3. Section of the Act NOT applying to defensive trade marks

Date Published

Most sections of the Trade Marks Act 1995 apply to defensive trade marks in the same way that they apply to other types of trade marks.  Section 186 of the Act sets out those provisions which do not apply, as follows:

  • Subsection 20(1), which relates to the exclusive right to use or authorise other persons to use the trade mark, does not apply to defensive trade marks.
  • Paragraph 27(1)(b), which relates to the intentions for use of a trade mark, does not apply because there is no requirement for a defensive trade mark to be used.
  • Section 41, which sets out the matters to be considered in deciding whether or not a trade mark is capable of distinguishing, does not apply to defensive trade marks.  A not entirely-comparable ground for rejection of a defensive trade mark exists under paragraph 187(d), which relates to the connection inferred between the specified goods or services and the registered trade mark owner (see paragraph 6 below).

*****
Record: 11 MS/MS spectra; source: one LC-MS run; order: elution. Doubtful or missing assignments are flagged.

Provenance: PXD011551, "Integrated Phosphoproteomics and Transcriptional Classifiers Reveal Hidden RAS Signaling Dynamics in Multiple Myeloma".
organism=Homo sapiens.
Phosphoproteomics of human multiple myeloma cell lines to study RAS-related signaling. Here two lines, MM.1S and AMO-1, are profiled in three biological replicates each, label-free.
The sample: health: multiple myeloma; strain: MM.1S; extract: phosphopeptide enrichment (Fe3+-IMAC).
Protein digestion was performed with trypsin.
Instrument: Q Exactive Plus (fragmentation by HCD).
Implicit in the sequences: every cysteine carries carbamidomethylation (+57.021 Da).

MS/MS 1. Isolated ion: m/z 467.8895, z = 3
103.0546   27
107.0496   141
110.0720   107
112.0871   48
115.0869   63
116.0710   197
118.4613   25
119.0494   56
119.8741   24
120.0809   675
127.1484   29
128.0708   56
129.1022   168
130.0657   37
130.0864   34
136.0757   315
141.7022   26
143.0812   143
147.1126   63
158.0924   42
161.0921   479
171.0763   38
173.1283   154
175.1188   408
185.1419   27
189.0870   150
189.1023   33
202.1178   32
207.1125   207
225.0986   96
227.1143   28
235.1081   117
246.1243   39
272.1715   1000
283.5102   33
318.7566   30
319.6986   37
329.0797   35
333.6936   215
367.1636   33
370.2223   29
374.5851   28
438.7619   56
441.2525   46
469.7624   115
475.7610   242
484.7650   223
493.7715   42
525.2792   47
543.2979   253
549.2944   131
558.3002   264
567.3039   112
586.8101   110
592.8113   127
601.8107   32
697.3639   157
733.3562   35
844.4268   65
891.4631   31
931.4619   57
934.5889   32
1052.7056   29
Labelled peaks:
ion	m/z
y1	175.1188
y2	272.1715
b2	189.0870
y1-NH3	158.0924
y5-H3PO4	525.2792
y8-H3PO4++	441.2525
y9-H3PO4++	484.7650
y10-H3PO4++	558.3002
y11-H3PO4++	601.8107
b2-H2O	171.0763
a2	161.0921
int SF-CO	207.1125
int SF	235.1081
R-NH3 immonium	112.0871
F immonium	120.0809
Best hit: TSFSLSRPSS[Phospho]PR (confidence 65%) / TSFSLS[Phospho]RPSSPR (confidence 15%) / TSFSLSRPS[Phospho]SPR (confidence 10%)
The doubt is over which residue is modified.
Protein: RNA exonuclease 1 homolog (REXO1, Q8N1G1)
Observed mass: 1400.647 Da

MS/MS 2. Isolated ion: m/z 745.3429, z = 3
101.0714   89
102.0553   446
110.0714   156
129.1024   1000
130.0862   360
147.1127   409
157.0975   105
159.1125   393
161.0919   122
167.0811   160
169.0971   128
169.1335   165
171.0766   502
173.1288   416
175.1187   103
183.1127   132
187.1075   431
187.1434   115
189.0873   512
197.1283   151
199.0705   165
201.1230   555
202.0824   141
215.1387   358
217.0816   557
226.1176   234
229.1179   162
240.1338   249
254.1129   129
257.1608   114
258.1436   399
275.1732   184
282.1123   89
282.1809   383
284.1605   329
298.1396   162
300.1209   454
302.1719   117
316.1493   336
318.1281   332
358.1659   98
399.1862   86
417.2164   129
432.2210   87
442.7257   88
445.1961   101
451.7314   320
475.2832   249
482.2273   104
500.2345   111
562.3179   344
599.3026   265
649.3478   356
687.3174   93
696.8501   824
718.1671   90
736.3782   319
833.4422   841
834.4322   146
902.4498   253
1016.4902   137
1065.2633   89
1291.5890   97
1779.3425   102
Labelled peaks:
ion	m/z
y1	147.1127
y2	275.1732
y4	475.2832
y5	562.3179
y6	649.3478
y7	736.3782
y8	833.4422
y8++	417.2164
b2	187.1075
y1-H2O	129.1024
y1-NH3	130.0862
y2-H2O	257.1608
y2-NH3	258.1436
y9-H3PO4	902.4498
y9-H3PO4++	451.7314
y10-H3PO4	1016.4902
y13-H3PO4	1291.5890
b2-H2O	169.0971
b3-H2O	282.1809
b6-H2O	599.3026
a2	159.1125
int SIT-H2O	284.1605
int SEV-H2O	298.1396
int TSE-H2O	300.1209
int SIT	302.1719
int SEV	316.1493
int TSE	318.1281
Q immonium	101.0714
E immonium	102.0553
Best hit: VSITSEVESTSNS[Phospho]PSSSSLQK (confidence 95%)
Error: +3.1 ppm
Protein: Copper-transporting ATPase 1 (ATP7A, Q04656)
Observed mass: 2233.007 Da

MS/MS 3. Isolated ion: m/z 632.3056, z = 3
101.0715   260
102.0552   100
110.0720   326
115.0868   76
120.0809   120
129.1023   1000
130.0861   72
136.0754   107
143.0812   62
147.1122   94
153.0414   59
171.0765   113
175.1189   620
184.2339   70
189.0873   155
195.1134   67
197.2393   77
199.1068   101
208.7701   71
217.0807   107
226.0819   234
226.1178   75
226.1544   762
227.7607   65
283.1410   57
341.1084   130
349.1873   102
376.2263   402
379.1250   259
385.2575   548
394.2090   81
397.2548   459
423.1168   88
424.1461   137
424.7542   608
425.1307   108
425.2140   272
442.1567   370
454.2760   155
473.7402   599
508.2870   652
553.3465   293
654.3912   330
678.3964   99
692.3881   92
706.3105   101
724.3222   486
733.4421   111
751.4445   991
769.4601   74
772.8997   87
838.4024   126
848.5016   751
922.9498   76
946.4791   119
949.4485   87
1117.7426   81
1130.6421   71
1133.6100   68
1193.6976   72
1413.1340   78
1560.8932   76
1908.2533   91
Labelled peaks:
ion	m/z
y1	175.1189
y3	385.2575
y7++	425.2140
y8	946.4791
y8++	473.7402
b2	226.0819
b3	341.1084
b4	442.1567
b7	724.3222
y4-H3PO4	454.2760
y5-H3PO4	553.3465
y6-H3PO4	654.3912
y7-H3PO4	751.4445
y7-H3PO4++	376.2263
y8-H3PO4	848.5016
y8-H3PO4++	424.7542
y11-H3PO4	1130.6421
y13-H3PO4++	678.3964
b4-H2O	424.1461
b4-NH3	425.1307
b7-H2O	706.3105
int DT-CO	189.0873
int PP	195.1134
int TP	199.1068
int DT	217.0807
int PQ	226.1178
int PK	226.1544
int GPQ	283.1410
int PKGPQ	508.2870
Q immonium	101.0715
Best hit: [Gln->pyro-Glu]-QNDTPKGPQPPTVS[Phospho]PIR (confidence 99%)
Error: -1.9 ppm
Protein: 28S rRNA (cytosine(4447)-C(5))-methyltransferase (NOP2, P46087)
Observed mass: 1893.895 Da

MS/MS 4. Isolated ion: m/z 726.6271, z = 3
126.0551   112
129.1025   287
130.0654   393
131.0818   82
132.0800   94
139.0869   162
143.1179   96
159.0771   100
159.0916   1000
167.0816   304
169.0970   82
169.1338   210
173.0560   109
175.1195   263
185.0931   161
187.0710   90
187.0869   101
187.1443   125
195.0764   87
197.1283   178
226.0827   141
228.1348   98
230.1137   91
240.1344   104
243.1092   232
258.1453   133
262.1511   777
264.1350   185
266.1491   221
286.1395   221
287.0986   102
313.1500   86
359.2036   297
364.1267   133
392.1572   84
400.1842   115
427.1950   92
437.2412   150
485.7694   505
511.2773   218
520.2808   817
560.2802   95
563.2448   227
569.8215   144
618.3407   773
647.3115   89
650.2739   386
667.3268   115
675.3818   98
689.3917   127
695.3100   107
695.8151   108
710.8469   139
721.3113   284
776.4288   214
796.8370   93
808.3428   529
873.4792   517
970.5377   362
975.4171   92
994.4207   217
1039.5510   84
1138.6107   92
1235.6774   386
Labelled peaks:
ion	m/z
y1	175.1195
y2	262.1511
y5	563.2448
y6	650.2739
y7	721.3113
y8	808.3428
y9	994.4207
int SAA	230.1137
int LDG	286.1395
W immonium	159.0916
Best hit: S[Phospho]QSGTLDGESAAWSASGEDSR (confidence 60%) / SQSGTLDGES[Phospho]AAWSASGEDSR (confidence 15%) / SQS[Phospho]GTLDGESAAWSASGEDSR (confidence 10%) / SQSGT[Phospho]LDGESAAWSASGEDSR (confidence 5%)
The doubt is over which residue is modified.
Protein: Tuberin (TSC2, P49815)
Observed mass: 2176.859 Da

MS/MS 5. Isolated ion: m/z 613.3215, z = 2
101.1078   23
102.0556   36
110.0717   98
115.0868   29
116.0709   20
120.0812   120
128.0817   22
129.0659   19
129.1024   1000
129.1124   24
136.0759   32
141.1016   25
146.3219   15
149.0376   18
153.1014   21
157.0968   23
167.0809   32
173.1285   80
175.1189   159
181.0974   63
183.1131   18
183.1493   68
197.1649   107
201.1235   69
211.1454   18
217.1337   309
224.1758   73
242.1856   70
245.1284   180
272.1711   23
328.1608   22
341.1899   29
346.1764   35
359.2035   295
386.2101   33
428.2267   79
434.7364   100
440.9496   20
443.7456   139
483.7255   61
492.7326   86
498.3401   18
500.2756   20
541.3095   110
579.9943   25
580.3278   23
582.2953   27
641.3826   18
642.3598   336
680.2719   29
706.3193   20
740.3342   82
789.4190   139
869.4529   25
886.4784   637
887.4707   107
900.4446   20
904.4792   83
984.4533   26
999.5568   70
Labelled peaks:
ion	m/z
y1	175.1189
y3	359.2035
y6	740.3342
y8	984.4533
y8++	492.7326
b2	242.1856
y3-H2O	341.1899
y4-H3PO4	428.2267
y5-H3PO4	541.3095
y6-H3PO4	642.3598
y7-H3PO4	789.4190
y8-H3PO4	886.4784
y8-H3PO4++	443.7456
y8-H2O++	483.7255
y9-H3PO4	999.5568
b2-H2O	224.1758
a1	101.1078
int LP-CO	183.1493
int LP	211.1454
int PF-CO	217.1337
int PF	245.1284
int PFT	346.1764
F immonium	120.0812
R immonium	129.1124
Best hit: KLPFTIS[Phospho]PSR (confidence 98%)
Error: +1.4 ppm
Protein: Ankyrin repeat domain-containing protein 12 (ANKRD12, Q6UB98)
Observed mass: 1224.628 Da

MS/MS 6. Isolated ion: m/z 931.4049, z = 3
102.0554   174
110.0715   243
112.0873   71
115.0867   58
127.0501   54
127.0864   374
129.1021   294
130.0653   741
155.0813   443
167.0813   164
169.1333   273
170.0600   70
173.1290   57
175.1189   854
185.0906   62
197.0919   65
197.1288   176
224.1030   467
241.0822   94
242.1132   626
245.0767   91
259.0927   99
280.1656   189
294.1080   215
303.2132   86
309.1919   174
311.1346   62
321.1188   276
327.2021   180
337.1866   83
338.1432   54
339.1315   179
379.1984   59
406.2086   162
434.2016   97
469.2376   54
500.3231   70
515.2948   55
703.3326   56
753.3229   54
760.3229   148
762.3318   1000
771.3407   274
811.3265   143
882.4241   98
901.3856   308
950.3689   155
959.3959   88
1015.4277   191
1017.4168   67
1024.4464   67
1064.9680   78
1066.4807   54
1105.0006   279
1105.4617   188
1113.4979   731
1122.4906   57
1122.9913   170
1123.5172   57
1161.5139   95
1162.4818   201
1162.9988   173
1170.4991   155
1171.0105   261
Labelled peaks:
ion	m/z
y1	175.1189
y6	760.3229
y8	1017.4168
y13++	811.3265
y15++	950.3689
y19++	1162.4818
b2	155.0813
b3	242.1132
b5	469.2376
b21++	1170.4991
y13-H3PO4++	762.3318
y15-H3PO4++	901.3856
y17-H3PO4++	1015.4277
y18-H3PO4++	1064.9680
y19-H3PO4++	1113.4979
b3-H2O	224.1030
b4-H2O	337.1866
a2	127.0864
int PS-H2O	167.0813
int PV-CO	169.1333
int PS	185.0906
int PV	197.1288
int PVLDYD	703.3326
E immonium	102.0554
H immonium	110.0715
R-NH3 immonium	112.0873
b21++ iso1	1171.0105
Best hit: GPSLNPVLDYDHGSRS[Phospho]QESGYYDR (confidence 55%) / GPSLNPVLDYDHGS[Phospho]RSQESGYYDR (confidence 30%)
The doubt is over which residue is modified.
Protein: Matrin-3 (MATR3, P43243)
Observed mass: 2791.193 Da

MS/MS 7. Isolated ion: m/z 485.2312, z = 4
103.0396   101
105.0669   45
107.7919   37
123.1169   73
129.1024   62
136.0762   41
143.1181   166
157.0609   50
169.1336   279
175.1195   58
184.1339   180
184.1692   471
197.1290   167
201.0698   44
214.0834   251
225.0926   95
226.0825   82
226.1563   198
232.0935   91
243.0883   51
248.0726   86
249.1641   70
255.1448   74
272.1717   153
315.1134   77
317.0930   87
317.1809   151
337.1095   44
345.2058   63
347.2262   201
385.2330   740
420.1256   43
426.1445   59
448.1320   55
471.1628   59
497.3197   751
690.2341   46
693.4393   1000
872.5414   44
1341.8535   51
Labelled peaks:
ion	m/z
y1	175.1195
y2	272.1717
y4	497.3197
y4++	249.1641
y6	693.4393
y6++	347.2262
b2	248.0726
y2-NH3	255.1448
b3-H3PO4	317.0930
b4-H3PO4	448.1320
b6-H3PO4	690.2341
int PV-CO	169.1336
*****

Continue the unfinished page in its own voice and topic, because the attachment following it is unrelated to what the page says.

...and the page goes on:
• Section 59, which provides for a ground of opposition on the basis of lack of intention to use, does not apply to defensive trade marks.
  • Section 121, relating to infringement by breach of certain restrictions, does not apply to defensive trade marks
  • Section 127, which precludes payment of damages in an infringement action if the plaintiff’s trade mark has not been used, does not apply to defensive trade marks.
  • Part 9, which deals with removal from the Register for non-use, and
  • Part 16, which deals with Certification Trade Marks.